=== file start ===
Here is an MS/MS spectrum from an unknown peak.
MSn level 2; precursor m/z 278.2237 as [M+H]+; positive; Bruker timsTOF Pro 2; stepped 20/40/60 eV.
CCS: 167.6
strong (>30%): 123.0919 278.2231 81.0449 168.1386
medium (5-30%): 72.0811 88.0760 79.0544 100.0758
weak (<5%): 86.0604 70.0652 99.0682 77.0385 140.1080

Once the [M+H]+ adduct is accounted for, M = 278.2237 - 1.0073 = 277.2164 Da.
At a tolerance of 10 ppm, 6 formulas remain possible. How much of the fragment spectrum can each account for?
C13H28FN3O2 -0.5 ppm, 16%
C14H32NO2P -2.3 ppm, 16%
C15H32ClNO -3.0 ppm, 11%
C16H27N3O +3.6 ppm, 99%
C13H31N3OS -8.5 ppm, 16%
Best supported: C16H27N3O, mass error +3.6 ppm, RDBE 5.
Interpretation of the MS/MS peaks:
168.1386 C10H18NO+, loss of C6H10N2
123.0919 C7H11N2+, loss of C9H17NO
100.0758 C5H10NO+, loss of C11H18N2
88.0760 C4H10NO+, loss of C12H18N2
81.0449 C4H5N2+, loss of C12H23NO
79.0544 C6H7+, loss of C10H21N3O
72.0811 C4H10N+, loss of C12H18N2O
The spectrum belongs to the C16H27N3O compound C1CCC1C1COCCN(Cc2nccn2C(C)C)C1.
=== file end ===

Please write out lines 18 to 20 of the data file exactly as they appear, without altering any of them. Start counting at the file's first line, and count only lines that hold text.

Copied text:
100.0758 C5H10NO+, loss of C11H18N2
88.0760 C4H10NO+, loss of C12H18N2
81.0449 C4H5N2+, loss of C12H23NO